Improving Your Business What Customers Want

Don’t Be the Big Guys

Hurricane_Katrina_August_28_2005_NASALarge telco and cable companies took a pretty good beating in the press in 2013. There were tons of articles that don’t present them in a very good light. For all of my clients and friends in the industry who are not these large companies, I think it might more important right now to show your customers why you are not like the big guys.

Here are just a few things that made headlines this year:

  • Verizon said they would not replace the copper on Fire Island and parts of New York City that were destroyed by Hurricane Sandy and wanted customers to instead use cell phones.
  • AT&T told the FCC in a filing that they were planning on ditching ‘millions of access lines’ and wanted to transfer rural areas to cellphone-only.
  • The large ISPs, both telcos and cable companies came in at the bottom again on the national customer service satisfaction polls that measure the companies that the public most dislikes.
  • Almost every large carrier has been accused of handing over all of their telephone and email traffic to the NSA.
  • Cable rates had continued dramatic increases everywhere.
  • It was reported in California that telephone rates have nearly tripled since they were deregulated in 2008.
  • Verizon customers have accused the company of pressuring them to convert to FiOS and then not having access to older copper products.
  • All of these large companies announced record profits.

There is such a widespread dislike of these companies that we need to be careful that the dislike of them doesn’t wipe off onto the rest of us. In large cities many customer talk about holding their nose and picking the incumbent they dislike the least.

Unfortunately, some of my smaller telco clients have policies in place that also don’t win them any love in the marketplace. As an example, I ran across one company this year who would only accept customers who would pay with direct bank debit. I found another client who would only let somebody reconnect after being disconnected by coming in live with cash or a money order. I suspect many companies have policies that are not customer friendly. In the long run any such policy is going to cost you revenues and profits.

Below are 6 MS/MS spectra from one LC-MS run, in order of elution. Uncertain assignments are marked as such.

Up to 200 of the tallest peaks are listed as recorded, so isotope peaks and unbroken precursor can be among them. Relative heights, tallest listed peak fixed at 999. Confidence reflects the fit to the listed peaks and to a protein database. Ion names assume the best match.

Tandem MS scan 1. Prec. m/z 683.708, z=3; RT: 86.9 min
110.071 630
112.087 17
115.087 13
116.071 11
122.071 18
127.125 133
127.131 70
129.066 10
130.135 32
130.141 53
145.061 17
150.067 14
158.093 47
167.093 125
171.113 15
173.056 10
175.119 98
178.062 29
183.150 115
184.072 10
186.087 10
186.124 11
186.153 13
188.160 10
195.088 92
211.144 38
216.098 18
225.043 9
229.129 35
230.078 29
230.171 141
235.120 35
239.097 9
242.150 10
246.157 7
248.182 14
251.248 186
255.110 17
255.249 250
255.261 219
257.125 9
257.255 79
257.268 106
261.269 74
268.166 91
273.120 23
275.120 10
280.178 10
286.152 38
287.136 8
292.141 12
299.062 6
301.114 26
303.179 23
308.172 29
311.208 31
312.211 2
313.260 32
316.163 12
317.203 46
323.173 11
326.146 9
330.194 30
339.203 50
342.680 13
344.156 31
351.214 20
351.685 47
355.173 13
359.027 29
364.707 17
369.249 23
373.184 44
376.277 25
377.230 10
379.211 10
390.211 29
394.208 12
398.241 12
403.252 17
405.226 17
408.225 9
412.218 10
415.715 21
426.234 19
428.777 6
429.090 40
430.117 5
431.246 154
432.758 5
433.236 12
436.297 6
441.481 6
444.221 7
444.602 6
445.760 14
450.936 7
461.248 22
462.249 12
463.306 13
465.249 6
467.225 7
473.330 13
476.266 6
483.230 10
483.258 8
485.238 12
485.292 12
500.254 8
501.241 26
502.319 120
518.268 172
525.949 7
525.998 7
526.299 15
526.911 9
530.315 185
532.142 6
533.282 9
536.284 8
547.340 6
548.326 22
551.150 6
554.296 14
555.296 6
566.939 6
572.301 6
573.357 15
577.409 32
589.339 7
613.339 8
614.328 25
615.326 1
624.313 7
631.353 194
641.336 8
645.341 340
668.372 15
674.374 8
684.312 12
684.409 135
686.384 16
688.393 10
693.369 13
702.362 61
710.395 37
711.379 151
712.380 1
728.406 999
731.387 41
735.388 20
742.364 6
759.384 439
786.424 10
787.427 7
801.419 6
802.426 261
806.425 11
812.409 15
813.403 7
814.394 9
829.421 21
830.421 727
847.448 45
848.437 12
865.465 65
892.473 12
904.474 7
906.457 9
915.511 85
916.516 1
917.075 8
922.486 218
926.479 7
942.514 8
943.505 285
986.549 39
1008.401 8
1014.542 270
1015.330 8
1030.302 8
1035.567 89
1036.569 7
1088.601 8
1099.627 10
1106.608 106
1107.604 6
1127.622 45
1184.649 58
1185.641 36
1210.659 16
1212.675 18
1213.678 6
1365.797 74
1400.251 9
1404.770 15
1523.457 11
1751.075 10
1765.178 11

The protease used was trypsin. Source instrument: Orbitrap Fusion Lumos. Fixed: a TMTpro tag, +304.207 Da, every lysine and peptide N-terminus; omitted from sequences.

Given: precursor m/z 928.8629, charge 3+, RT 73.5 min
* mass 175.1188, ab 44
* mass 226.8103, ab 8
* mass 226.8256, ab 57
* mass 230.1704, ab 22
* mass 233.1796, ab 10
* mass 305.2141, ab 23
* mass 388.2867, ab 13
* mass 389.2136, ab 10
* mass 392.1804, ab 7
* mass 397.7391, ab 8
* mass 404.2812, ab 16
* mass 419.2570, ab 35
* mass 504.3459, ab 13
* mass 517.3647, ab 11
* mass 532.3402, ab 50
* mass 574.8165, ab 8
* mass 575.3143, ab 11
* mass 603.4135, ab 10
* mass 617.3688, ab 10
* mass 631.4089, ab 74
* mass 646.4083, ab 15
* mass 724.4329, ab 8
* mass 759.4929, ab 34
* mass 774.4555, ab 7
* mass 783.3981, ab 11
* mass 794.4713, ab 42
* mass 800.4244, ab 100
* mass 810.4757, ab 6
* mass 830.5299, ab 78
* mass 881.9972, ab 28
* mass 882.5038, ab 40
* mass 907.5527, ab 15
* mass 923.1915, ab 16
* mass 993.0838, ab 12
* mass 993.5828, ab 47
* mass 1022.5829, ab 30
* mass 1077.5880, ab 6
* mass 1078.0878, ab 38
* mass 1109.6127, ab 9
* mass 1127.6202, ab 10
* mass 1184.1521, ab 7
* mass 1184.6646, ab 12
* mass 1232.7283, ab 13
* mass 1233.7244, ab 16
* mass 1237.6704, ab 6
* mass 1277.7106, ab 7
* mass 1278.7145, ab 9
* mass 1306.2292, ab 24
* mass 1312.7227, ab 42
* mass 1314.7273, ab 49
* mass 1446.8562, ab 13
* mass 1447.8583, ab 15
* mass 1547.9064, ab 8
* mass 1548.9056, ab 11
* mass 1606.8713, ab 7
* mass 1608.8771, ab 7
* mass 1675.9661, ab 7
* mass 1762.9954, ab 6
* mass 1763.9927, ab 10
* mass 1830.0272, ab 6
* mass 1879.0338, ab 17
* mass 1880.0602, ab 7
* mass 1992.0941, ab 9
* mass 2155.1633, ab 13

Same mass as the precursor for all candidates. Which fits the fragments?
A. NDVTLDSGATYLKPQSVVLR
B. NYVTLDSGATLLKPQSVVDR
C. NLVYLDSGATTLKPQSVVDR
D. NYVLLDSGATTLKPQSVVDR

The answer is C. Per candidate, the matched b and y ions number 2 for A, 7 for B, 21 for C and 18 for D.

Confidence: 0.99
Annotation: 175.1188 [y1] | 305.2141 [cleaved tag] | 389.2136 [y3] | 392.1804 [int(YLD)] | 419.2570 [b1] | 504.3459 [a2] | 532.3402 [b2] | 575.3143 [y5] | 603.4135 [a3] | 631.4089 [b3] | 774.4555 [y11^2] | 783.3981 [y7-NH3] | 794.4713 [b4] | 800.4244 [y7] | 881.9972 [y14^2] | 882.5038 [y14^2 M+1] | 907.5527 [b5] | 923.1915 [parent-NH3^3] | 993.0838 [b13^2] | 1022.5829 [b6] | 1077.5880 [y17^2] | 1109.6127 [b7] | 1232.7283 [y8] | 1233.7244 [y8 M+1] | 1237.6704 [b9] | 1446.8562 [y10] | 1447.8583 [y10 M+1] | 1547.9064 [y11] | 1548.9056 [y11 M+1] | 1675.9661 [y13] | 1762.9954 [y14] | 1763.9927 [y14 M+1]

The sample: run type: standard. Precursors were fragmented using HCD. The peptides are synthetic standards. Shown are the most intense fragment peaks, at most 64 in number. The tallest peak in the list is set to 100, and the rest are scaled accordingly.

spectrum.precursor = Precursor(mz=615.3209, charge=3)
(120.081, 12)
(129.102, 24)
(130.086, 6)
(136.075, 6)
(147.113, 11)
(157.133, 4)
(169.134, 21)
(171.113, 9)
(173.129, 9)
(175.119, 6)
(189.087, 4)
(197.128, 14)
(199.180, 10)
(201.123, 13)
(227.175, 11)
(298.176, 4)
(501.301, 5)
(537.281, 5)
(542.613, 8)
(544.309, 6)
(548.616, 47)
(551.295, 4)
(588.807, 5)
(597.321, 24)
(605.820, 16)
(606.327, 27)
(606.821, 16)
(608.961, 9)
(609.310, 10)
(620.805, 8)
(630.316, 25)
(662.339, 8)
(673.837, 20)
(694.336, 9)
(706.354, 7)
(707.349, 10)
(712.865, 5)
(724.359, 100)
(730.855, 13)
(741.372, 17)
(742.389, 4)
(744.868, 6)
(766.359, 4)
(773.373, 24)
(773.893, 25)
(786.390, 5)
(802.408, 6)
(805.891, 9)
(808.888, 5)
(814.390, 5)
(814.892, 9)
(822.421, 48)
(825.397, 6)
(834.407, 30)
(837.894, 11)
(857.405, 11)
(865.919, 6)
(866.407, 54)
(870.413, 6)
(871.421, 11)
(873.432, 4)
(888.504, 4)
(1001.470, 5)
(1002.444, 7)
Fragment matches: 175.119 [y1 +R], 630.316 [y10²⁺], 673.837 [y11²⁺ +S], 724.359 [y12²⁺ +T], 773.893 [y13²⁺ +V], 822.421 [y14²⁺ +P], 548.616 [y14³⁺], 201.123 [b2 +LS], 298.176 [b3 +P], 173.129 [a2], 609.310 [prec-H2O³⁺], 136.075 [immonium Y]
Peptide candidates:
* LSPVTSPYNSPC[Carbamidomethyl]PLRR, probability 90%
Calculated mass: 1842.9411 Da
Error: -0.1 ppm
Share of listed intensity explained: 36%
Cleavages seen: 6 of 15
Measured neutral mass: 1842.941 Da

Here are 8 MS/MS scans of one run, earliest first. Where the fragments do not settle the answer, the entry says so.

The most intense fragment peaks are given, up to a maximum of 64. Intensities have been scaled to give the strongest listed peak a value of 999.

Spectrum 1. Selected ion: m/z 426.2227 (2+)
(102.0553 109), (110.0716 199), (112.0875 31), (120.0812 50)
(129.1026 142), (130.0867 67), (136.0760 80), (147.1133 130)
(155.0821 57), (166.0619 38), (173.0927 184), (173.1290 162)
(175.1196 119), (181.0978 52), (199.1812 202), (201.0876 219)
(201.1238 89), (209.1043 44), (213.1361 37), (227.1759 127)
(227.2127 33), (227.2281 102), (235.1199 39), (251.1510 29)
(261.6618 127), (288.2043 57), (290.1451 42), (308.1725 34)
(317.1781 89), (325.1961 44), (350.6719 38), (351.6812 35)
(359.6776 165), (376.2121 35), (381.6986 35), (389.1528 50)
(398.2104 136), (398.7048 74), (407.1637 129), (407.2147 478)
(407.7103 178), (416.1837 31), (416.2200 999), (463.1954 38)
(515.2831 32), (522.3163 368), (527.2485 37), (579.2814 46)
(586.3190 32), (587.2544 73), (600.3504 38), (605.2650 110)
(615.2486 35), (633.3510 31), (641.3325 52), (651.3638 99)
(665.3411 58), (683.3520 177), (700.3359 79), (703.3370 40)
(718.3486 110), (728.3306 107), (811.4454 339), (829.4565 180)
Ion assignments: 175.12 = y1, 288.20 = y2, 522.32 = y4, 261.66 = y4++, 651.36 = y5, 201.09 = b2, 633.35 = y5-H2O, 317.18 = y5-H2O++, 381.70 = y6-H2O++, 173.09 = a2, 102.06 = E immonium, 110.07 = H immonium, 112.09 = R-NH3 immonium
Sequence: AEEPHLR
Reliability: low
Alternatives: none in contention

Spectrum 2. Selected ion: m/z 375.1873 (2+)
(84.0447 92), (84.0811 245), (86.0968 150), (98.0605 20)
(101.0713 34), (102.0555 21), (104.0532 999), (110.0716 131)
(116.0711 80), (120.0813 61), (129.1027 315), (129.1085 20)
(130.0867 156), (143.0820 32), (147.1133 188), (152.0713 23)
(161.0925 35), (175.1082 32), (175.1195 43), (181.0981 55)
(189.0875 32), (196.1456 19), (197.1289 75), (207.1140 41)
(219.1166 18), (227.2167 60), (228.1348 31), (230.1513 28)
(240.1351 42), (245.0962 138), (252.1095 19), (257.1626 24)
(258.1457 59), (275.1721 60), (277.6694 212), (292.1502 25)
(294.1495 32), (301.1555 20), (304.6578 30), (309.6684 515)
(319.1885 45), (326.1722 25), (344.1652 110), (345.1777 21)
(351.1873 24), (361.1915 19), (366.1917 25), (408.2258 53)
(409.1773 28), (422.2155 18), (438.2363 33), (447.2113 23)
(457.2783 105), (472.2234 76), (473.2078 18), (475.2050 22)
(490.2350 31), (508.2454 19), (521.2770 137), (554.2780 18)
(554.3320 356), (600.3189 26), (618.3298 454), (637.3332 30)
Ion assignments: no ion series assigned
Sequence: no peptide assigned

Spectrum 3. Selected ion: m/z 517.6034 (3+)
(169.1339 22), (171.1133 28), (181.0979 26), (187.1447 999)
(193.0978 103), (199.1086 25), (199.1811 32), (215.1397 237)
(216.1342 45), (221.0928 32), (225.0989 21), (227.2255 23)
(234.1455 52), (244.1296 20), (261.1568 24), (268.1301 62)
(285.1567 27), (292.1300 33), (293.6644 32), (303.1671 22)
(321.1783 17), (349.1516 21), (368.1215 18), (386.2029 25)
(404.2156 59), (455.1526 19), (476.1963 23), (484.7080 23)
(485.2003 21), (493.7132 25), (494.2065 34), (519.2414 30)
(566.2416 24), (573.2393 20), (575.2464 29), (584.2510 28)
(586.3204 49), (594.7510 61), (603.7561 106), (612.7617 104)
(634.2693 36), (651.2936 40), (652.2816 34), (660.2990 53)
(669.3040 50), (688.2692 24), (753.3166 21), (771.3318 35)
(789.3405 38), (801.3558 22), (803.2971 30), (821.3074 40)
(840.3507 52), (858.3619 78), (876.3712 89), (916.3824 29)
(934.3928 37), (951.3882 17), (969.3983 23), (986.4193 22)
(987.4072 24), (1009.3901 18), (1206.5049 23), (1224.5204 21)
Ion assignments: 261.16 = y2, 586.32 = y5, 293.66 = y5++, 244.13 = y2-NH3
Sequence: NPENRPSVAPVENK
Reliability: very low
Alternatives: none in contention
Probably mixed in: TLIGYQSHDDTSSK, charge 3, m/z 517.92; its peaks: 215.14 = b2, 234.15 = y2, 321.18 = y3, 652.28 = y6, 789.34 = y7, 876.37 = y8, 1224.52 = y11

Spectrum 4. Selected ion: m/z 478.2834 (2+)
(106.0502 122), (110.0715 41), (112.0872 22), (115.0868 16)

It’s easy to understand how such policies get started. Perhaps a company was having a high level of bad debt. But you can’t punish all of your customers for the behavior of a few (and in fact, you really shouldn’t punish anybody). I know personally that if I had to bring cash into my telco in person that they would never see me again, and I can’t be unique in this.

I think the constant bad headlines about telecom companies probably paint us all in a bad light. So I would advise that you take a fresh look at your company and figure out how you are going to let your customers know that you are not the same as the big guys. You may assume they know this, but these is a very good chance that they think of you just as the phone or cable company and that over the years you have done something to annoy many of your customers.

So take this new year as an opportunity to think about how you tell your customers who you are. Certainly you can always tell them with your actions, but it never hears to remind them in other ways. So what do you want your customers to most know about you? Figure out a way to get out that message.

Technology The Industry

The Explosion of WiFi

Wi-Fi Signal logo (Photo credit: Wikipedia)

WiFi has been around since the mid 90’s as a local wireless data connection. WiFi products grew somewhat slowly with the two primary uses being external WiFi networks used to supply point-to-point data in mostly rural areas, and as the way to connect wirelessly to computers within a home or business. And companies like Cisco, Linksys and others made a decent living selling WiFi transmitters.